Homeownership! The American Dream! And quite likely a very good dream in every other country where they have houses. It’s a big step and an expensive one, too. Among the many costs you may not be considering if you’ve never owned a home, homeowner’s insurance can be a significant chunk of your budget. But exactly how much homeowner’s insurance do you need? And what does it mean to over or under-insure your home?
What’s under your policy’s hood?
So your homeowner’s policy is very likely to cover a bit more than just your home. Therefore, it’s important to understand exactly what’s covered and for how much. Most policies typically offer the following types of coverage:
- Other structures
- Personal possessions
- Loss of use
- Personal liability
- Medical payments
Dwelling – More than just your mortgage
One common mistake homeowners often make is to only get enough insurance coverage to cover the cost of their mortgage. Your mortgage, however, does not represent the actual value of your home, or the cost to replace the home as is.
Ultimately, what you want is enough insurance to completely rebuild your home in a worst case scenario. Your best bet would be to hire a builder to assess your house and provide an estimate for current replacement costs. Insurance agencies also sell “guaranteed replacement cost” insurance, which – as the title implies – guarantees that you’d be covered for the full cost of replacement, but those policies are costly and hard to come by.
Alternately, you can get “extended replacement coverage”, which in most cases means the insurer will pay out up to 125 percent of your policy limit towards rebuilding your home. Some insurers offer an “inflation guarantee”, which increases to cover changing costs over time. Otherwise, you’d be wise to routinely review your dwelling coverage against the actual cost to replace – materials and services are likely to increase in cost over time, meaning total replacement may require a higher policy limit.
Depending on where you live and what hazards your house faces, you may need to purchase additional types of coverage. The most common type of supplemental insurance is flood insurance. In many locations, flood insurance may actually be required by your lender before closing on a mortgage.
Unfortunately, the reason flood insurance exists is because most regular homeowner’s policies don’t cover damages related to flooding. If you’re unsure about whether or not you need flood insurance, you can visit FloodSmart.gov, which is the National Flood Insurance Program’s website.
Other structures and personal possessions
Coverage for “other structures” generally refers to unattached buildings (like a shed) or fences on your property. As with dwelling coverage, ideally you should have a policy limit high enough to fully replace these structures should they be destroyed.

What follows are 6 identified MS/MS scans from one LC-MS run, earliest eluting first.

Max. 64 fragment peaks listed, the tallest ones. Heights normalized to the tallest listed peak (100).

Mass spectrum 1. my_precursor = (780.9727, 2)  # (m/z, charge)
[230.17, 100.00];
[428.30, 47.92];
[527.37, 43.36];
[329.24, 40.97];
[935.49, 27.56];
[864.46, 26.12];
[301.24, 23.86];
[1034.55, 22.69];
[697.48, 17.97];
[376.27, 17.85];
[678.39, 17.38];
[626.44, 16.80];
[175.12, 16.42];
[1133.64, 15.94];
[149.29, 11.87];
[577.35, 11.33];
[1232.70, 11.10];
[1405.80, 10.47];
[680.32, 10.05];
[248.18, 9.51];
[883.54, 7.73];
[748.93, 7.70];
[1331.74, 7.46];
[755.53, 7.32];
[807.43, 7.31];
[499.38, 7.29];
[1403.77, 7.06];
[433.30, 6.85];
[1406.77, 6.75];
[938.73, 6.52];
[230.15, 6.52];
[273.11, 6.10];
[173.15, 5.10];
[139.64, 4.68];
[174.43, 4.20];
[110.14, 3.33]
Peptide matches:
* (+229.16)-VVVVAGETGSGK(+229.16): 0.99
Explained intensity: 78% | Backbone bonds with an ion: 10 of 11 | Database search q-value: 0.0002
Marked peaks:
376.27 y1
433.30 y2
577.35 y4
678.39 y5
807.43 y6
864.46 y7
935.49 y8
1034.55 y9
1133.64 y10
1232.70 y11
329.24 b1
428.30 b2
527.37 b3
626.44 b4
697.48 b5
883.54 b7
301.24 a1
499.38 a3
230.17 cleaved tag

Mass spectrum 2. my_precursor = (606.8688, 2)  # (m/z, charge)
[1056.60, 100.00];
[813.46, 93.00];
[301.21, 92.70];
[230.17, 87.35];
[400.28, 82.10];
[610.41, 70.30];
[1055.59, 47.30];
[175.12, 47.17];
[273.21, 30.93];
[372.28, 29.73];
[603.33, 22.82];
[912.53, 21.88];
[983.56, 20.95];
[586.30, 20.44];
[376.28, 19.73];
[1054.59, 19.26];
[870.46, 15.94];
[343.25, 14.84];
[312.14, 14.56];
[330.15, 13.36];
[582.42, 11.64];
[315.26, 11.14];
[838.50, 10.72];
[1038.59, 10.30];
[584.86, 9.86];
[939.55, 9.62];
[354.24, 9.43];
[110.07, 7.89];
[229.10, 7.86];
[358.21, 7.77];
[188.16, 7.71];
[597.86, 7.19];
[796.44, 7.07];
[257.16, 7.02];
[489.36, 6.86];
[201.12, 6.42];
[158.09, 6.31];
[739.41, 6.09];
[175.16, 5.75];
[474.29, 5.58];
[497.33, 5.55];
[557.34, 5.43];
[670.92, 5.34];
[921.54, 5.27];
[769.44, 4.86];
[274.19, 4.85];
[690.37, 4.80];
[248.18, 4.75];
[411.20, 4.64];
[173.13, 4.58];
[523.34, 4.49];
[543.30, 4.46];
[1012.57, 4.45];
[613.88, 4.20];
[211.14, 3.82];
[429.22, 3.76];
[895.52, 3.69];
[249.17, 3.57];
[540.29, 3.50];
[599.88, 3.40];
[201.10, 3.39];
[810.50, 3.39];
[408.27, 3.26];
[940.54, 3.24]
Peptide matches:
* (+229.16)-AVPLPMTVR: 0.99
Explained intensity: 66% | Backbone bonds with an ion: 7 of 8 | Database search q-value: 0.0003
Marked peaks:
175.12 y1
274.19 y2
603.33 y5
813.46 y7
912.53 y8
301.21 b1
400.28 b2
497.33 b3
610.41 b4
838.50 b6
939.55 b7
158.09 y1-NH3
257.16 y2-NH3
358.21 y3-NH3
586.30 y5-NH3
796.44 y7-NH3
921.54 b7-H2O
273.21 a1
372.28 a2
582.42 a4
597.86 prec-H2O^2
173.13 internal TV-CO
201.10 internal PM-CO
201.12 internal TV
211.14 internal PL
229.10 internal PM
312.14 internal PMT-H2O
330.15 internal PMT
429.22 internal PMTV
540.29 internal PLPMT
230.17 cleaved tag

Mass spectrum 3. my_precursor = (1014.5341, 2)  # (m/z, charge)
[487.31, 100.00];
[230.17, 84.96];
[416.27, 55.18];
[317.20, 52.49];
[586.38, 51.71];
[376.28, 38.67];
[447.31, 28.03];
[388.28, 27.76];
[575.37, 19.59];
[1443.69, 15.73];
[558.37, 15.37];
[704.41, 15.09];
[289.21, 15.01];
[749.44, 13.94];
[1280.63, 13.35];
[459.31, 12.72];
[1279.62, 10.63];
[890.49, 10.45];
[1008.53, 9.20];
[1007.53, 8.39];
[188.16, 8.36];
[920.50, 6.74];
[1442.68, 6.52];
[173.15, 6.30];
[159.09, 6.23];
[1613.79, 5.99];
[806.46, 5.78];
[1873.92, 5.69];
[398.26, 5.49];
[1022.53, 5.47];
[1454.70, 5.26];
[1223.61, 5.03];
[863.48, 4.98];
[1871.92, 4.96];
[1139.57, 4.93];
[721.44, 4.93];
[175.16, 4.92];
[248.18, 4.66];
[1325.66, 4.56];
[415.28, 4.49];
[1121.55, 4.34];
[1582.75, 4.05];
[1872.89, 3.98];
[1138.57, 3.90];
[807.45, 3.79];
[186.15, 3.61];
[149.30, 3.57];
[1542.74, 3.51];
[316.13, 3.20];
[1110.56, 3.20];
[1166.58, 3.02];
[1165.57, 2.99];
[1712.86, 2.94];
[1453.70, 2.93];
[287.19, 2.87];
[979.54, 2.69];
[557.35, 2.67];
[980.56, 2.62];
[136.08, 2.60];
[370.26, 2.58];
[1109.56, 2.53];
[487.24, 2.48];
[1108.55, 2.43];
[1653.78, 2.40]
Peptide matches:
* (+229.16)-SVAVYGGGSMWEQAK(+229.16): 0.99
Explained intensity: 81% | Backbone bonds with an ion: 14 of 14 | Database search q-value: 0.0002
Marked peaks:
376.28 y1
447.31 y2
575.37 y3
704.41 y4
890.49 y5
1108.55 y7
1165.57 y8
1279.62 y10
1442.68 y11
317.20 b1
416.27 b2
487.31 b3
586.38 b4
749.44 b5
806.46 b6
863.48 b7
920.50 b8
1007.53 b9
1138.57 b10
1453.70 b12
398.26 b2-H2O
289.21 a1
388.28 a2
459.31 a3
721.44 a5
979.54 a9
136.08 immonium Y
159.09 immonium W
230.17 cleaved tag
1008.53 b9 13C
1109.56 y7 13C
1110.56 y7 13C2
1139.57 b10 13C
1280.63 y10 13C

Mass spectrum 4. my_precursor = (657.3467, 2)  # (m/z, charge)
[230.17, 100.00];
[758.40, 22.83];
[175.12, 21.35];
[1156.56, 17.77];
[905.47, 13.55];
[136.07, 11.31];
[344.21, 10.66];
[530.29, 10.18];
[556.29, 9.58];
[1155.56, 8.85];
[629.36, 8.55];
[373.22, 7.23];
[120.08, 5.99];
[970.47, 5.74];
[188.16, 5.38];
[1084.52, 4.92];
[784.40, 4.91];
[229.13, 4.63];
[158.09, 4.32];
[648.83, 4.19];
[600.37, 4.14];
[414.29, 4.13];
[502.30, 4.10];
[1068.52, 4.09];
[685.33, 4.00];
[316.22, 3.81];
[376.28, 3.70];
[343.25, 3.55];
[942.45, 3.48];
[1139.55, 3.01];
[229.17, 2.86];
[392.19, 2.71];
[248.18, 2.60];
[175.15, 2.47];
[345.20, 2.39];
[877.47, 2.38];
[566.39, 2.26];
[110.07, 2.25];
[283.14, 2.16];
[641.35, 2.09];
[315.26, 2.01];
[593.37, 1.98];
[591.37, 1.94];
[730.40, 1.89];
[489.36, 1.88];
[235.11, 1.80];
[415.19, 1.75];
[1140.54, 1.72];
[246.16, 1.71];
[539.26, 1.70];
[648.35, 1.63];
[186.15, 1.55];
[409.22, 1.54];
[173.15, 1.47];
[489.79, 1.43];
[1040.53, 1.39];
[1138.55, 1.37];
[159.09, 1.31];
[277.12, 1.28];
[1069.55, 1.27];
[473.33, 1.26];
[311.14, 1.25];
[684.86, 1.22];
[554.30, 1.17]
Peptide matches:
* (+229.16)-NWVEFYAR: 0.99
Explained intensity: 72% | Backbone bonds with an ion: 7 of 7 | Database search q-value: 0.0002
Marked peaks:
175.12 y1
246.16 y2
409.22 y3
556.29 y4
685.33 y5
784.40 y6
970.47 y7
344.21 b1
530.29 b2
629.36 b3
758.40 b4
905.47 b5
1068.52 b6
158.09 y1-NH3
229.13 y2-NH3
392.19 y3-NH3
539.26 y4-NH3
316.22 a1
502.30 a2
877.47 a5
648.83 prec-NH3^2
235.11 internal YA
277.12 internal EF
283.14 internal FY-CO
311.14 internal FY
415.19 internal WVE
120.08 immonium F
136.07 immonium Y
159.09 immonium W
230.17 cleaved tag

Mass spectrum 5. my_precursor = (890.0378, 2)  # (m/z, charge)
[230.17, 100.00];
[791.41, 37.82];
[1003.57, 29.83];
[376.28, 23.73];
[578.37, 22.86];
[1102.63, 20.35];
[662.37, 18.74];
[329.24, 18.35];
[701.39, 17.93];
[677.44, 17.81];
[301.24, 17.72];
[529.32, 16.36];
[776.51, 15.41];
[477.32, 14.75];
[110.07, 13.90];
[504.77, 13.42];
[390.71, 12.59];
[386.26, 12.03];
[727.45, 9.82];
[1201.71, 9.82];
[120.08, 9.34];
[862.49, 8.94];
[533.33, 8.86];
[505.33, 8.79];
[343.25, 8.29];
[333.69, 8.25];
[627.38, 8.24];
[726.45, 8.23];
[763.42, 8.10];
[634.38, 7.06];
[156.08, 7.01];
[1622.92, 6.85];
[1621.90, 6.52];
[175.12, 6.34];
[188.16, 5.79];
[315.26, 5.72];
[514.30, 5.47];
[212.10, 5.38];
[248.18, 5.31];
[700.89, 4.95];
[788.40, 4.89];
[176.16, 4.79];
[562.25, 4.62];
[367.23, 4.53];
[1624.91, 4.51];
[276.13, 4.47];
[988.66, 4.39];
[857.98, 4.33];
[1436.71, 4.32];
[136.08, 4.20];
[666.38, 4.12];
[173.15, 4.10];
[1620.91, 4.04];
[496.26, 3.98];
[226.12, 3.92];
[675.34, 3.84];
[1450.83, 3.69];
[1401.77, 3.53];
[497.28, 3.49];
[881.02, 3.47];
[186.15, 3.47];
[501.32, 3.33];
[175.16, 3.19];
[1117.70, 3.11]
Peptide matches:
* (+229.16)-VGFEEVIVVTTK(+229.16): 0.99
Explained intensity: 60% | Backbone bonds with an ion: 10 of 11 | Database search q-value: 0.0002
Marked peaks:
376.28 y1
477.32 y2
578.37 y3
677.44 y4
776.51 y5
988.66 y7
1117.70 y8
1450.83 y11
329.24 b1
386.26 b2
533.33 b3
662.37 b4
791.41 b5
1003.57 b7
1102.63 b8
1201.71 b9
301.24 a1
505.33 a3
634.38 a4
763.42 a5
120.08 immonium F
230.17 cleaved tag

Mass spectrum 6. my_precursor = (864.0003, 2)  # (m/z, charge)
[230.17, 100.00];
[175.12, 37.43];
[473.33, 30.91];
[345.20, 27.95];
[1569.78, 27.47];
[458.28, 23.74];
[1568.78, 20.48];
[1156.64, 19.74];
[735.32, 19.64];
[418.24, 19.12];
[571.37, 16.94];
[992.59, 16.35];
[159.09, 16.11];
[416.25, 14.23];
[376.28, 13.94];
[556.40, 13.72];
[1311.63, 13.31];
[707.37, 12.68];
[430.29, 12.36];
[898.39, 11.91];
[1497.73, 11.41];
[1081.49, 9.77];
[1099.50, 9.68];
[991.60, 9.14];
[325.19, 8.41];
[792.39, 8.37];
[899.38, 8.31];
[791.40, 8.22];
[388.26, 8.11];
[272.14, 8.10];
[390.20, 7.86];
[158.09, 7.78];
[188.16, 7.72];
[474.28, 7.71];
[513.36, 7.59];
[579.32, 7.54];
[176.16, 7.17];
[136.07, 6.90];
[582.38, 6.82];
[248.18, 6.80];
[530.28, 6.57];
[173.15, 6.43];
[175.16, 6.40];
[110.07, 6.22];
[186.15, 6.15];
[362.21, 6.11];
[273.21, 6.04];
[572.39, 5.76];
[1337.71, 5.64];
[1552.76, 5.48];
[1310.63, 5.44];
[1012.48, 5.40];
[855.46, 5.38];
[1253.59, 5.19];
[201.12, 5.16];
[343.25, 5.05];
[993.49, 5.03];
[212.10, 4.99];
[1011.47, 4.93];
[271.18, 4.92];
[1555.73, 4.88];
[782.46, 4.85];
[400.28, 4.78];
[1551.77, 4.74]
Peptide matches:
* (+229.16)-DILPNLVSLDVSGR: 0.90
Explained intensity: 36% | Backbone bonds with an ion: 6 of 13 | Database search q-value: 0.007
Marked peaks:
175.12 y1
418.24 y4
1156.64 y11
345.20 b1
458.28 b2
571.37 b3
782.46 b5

Personal possessions, as a category, can be a little trickier. A popular rule of thumb is to insure your possessions for about 50 to 75 percent of your dwelling coverage, and then purchase additional coverage for any possessions of exceptional value (like expensive pieces of jewelry). If you’d like to be a little more accurate, you can use an app or a program like KnowYourStuff to create a complete catalog of all of your possessions.
Loss of use, personal liability, and medical payments
Loss of use coverage represents money that would be available to you if you were temporarily displaced from your home and needed to stay somewhere else. It’s a bit like the rental car coverage you may have included in your car insurance.
Personal liability and medical payment coverage are there to protect you in the event someone is hurt or injured on your property. Medical payment coverage specifically covers medical bills for you or anyone else who suffers an injury on your property, while personal liability kicks in if you’re sued for injuries or damages occurring on your property.
Without adequate personal liability coverage, your savings and other accumulated assets could be at risk if an incident occurs. It’s hard to know exactly how much personal liability coverage is the right amount, but you should definitely consider the relative risk factors (Do you have a swimming pool? Is your home more than one floor? Etc.) when deciding on an amount.
Finally, while homeowner’s insurance is expensive to have, it’s also expensive to use. Like most forms of insurance, if the cost of a repair is low enough to handle out-of-pocket, it’s usually in your best interests to do so. That’s why it’s often preferable to choose a policy with a high deductible, since a higher deductible usually means a lower premium, which can represent a significant savings over time. It’s a good idea to earmark a portion of your savings for out-of-pocket repairs or covering your deductible so you’ll be prepared if something goes wrong.
Need a little more help? MMI offers homebuyer education courses for anyone looking to buy a new home. Whether you're a first-time homebuyer looking to learn the basics or current owner in need of an education certificate for a specialized loan program, these online courses are thorough, informative, and easy-to-use.